capacitors used to power LED's

Discussion in 'Homework Help' started by dwaynerayburn, Dec 10, 2008.

  1. dwaynerayburn

    Thread Starter New Member

    Dec 10, 2008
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    I want to use a 12VDC generator to charge a capacitor. Then use this capacitor to power 3 LED's(3.0V at 25Milliamps).
    What size Capacitor?
    What type Capacitor?
    How long will these LED's burn with the correct sized capacitor?
    The goal in mind is a 3 hour duration of service.
     
  2. Wendy

    Moderator

    Mar 24, 2008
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    Uhhhh.... don't think so.

    Figure as a rough estimate 1 RC time contant. You want this TC to last 3 hours, or 10,800 seconds. So lets say their in series, and have a 20V power supply at 20ma. After 1 TC it would discharge to around 6.4 Volts. The R in this RC is 1000Ω. 10800/1000 = 10.8 Farads. These numbers are extremely rough, but they point the way to the problems.
     
  3. Wendy

    Moderator

    Mar 24, 2008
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    Thinking about it, there are other ways. Caps aren't very good at this job mainly because they don't regulate voltage, by definition. There are very good batteries out there that can soak current as fast as a cap.

    Assuming you can get the needed value, you could equalize the discharge brightness of the LEDs with a constant current sink.
     
  4. mik3

    Senior Member

    Feb 4, 2008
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    I do not think you can find such large capacitors. Use a 12V lead acid battery.
     
  5. ScareCrow

    New Member

    Dec 11, 2008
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  6. Wendy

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    Mar 24, 2008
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    YES! For $325 you too can power a couple of LEDs!
     
  7. dwaynerayburn

    Thread Starter New Member

    Dec 10, 2008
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    Scarecrow could you guide or direct me in the sizing of the Cap.
    Maybe also with the correct LED.s and a hand at charging the Cap,s
    using a 12vdc small generator??
     
  8. dwaynerayburn

    Thread Starter New Member

    Dec 10, 2008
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    Just to use this site is an Honor.
    Is there a website usable For Electronic and practical uses???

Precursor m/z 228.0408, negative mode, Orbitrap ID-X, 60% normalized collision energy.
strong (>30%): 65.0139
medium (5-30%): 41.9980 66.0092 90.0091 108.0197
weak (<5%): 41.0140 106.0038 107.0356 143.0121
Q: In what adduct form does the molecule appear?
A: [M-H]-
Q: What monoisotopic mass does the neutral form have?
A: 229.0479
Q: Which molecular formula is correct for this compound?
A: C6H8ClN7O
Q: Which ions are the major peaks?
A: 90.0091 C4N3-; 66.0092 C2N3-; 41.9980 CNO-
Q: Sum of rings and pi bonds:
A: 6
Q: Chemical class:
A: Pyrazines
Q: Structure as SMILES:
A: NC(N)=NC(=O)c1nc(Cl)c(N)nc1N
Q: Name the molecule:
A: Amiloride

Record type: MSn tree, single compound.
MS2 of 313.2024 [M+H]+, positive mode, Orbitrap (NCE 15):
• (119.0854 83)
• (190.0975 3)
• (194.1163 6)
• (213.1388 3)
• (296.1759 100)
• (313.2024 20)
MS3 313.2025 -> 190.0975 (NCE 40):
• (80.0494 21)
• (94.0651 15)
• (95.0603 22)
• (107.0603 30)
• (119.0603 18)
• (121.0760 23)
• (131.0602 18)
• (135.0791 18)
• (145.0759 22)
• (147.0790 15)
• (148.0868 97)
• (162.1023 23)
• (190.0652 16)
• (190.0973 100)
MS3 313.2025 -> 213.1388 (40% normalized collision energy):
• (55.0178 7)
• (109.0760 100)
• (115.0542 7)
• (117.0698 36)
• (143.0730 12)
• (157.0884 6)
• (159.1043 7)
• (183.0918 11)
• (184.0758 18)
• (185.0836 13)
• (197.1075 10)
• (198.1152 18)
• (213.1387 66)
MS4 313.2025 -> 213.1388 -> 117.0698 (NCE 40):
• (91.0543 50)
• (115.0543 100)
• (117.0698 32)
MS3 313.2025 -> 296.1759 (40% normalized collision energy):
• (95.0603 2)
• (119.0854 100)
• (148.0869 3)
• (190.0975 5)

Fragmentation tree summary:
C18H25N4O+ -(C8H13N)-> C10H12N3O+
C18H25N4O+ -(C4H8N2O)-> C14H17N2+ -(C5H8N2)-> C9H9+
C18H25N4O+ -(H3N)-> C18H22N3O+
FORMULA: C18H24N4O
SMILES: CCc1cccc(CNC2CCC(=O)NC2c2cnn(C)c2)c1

I am wanting to build a circuit board from scratch, so i can use a 12vdc generator
    and charge a capacitor without damaging CAP or myself.
    All ideas, I am Greatly Thankful.
     
  9. dwaynerayburn

    Thread Starter New Member

    Dec 10, 2008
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    The Info shared is very helpful, could i possiblily call on your knowledge as
    this project advances?
    The emblem with the G at center!
    My Grandmother is 66. How Old is your Grandmother? Brother?
     
  10. ScareCrow

    New Member

    Dec 11, 2008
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    You are correct. That's why I said they were big and expensive. But he wants to use caps and the ones I directed him to fit the calculations you performed. I think a couple of 7 amp hour lead acids and a inexpensive charger would be cheaper and much longer lasting. But I also think working with large capacitors can get real interesting and sometimes even surprising in a blinding flash kind of way.
     
  11. Wendy

    Moderator

    Mar 24, 2008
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    We all help each other around here, so feel free. I don't use PMs to answer questions, though they can be used to point out a public post. You'll find everyone around here is pretty helpful, and I'm not the sharpest pencil in the cup (just one of the most verbose) with lots of experience.

    Yep, if you look you can almost see the G in mine. Alas, Hiram, I knew him well.
     
  12. ScareCrow

    New Member

    Dec 11, 2008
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    Honestly I don't think you should be using such large size capacitor if your new to them. They do represent an arc flash and arc burn hazard. A 10 farad capacitor accidentally shorted could produce a dangerous arc that can do a bit of damage including starting fires. I would suggest experimenting with some smaller 1000uf to 2000uf capacitors and some regular red LEDs and some resistors of various sizes from about 500 ohms to about 1,000 ohms and see what you can do with them. What I just listed wouldn't cost more than about $15. Divide the the performance you want by the results you get and I think you'll find Bill_Marsden is right about the very high cost.
     
    Last edited: Dec 12, 2008
  13. SgtWookie

    Expert

    Jul 17, 2007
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    You could instead use a single 1.5v AA cell, a CMOS 555 timer with a small capacitor, a few resistors, an inductor and a transistor to power several LEDs in series for most of a week.

    Scroll to about the middle of the attached PDF file.

    The attached circuit wouldn't work well if you tried to power it from a capacitor. Capacitor voltage drops off very rapidly, where a battery holds it's voltage level pretty constant until it's nearly discharged.
     
    Last edited: Dec 12, 2008
  14. Wendy

    Moderator

    Mar 24, 2008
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    So why are you so hot to use capacitors, when they cost so much. You could have a high quality battery system for 5% of the cost.
     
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